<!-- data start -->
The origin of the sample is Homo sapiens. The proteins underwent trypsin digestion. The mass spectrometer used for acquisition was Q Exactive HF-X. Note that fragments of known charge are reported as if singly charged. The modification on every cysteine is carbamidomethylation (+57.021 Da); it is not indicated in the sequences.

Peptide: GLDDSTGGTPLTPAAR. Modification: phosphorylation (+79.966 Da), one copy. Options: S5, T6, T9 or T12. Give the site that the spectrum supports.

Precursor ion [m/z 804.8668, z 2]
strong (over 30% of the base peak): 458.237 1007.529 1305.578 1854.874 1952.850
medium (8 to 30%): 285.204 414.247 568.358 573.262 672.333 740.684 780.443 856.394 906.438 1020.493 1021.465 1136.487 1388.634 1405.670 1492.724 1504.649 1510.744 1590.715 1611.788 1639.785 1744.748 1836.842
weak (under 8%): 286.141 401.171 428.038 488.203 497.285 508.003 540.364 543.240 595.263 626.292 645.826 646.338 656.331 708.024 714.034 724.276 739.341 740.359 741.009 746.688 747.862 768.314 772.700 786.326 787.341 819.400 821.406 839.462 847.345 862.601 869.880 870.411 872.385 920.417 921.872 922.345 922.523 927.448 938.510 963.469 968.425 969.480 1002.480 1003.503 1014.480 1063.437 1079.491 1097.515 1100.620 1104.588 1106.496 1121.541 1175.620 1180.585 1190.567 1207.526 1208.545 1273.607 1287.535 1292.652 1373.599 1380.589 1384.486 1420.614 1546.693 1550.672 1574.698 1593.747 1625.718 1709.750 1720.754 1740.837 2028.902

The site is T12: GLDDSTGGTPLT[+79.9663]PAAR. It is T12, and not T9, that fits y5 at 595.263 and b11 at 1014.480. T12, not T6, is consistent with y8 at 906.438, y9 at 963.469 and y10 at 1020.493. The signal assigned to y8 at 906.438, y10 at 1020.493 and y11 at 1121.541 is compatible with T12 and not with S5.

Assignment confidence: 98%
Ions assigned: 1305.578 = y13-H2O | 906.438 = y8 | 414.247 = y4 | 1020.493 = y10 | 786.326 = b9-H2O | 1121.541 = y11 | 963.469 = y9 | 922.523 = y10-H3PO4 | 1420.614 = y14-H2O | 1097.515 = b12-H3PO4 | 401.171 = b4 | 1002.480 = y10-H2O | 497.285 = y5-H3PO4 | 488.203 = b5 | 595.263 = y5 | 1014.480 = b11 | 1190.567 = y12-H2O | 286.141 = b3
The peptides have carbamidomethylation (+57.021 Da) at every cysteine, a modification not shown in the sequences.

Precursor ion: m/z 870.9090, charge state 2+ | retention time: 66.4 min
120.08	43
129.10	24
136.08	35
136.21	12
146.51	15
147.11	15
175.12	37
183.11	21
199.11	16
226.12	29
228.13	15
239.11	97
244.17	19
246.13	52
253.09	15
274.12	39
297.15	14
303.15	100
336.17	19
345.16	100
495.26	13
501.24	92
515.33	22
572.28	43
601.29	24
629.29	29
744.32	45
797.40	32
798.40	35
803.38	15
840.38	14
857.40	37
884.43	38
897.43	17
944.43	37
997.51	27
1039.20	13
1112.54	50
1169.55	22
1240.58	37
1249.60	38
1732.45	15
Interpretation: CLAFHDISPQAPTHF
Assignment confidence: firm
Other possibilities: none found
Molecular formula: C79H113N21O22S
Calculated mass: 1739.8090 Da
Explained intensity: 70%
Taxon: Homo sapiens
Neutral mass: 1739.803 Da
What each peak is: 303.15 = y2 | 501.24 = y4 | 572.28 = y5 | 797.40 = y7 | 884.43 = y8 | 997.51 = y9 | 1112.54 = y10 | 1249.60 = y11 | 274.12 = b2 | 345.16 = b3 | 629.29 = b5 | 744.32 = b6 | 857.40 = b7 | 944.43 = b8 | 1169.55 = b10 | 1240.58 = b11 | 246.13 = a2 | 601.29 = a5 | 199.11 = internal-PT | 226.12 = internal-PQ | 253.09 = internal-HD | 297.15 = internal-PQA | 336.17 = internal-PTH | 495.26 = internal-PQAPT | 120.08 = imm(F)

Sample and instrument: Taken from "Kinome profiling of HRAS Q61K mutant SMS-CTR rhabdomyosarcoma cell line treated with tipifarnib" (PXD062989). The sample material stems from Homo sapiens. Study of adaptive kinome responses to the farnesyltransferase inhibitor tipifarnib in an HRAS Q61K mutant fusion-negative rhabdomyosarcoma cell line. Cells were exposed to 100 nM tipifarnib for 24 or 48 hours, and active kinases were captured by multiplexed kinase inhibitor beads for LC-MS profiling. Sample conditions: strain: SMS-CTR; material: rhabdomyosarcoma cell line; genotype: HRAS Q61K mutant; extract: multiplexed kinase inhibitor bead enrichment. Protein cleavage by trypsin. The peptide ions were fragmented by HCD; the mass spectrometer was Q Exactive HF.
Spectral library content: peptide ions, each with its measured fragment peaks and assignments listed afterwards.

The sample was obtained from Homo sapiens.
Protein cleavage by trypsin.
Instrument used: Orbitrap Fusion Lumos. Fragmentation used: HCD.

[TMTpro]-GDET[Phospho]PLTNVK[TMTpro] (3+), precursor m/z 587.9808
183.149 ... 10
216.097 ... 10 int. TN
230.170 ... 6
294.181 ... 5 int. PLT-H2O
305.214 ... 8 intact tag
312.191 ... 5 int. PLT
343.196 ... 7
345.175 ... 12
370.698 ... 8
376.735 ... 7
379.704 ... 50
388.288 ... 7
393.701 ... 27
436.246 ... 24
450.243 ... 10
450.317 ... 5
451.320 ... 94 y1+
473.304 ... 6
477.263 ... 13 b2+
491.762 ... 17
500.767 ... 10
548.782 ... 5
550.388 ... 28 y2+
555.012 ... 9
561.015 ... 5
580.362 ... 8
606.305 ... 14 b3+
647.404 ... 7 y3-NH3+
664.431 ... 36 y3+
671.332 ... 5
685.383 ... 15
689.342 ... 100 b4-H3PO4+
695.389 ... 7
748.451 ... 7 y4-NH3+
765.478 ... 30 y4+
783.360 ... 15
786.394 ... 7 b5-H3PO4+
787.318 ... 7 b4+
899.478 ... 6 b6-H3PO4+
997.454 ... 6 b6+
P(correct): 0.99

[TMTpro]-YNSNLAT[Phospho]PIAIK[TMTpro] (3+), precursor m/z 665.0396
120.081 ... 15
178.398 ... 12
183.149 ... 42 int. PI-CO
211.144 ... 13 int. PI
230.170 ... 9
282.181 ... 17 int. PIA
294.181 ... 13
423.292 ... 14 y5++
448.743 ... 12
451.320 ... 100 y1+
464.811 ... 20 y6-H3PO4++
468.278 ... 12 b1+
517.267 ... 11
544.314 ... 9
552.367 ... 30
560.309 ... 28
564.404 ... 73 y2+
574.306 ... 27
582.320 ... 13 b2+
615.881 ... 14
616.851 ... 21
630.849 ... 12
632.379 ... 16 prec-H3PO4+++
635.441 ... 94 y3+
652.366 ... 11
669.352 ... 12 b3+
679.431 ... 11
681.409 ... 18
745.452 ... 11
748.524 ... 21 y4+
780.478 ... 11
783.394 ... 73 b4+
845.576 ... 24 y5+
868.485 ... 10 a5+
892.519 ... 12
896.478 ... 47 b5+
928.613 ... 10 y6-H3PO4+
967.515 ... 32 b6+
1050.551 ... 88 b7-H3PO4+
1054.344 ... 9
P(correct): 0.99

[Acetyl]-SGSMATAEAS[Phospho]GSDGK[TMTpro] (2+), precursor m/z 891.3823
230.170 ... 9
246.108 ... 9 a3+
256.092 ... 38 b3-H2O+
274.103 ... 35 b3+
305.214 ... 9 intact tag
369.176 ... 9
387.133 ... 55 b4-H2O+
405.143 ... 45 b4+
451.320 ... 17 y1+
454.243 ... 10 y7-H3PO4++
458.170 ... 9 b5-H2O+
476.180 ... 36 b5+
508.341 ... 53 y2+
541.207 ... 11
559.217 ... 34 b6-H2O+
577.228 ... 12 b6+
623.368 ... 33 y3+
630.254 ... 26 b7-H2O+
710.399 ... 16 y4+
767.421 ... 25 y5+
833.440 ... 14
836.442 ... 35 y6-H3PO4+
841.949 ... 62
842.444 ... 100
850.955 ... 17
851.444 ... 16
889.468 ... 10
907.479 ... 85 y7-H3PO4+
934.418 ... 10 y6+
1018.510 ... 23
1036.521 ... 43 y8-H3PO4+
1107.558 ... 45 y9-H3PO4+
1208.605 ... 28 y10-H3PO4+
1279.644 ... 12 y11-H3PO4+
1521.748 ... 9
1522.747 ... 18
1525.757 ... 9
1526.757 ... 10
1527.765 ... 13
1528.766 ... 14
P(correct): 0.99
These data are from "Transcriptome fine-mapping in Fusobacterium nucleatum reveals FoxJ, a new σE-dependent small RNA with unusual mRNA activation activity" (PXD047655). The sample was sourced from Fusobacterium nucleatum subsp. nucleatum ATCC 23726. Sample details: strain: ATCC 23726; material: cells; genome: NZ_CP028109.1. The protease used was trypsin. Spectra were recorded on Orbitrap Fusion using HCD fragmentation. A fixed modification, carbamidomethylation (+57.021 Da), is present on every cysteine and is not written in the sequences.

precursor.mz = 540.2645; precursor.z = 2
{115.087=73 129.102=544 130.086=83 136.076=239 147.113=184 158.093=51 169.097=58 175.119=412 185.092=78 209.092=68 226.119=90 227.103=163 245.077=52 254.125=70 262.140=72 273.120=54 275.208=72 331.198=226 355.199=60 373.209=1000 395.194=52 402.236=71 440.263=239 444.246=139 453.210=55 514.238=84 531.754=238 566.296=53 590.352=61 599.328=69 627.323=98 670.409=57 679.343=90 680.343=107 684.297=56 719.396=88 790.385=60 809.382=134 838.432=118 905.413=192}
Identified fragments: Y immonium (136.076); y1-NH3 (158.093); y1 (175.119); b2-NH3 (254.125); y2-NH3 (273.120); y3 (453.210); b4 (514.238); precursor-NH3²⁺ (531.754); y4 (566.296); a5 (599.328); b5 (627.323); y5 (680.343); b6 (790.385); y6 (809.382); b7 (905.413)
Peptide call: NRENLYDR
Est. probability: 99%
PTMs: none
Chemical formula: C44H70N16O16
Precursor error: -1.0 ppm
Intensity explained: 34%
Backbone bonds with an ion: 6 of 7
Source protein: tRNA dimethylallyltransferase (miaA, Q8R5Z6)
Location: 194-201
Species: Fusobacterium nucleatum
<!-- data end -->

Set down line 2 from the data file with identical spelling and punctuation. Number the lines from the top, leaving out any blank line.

Peptide: GLDDSTGGTPLTPAAR. Modification: phosphorylation (+79.966 Da), one copy. Options: S5, T6, T9 or T12. Give the site that the spectrum supports.